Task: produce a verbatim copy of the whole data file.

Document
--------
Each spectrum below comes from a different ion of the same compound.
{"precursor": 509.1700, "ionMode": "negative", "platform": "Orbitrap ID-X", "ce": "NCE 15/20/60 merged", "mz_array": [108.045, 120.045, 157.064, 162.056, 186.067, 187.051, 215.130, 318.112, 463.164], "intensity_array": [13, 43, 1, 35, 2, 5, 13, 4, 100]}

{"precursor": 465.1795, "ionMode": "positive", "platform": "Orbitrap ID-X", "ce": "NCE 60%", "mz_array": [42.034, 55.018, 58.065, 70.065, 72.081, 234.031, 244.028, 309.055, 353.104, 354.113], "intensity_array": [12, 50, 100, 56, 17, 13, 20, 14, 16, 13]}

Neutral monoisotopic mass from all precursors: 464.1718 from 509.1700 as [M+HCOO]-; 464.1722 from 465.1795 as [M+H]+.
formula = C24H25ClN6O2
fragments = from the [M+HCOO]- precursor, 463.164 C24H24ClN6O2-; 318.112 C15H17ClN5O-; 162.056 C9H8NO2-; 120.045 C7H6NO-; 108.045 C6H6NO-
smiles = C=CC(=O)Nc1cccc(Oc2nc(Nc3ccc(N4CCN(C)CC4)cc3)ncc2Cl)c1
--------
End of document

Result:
Each spectrum below comes from a different ion of the same compound.
{"precursor": 509.1700, "ionMode": "negative", "platform": "Orbitrap ID-X", "ce": "NCE 15/20/60 merged", "mz_array": [108.045, 120.045, 157.064, 162.056, 186.067, 187.051, 215.130, 318.112, 463.164], "intensity_array": [13, 43, 1, 35, 2, 5, 13, 4, 100]}

{"precursor": 465.1795, "ionMode": "positive", "platform": "Orbitrap ID-X", "ce": "NCE 60%", "mz_array": [42.034, 55.018, 58.065, 70.065, 72.081, 234.031, 244.028, 309.055, 353.104, 354.113], "intensity_array": [12, 50, 100, 56, 17, 13, 20, 14, 16, 13]}

Neutral monoisotopic mass from all precursors: 464.1718 from 509.1700 as [M+HCOO]-; 464.1722 from 465.1795 as [M+H]+.
formula = C24H25ClN6O2
fragments = from the [M+HCOO]- precursor, 463.164 C24H24ClN6O2-; 318.112 C15H17ClN5O-; 162.056 C9H8NO2-; 120.045 C7H6NO-; 108.045 C6H6NO-
smiles = C=CC(=O)Nc1cccc(Oc2nc(Nc3ccc(N4CCN(C)CC4)cc3)ncc2Cl)c1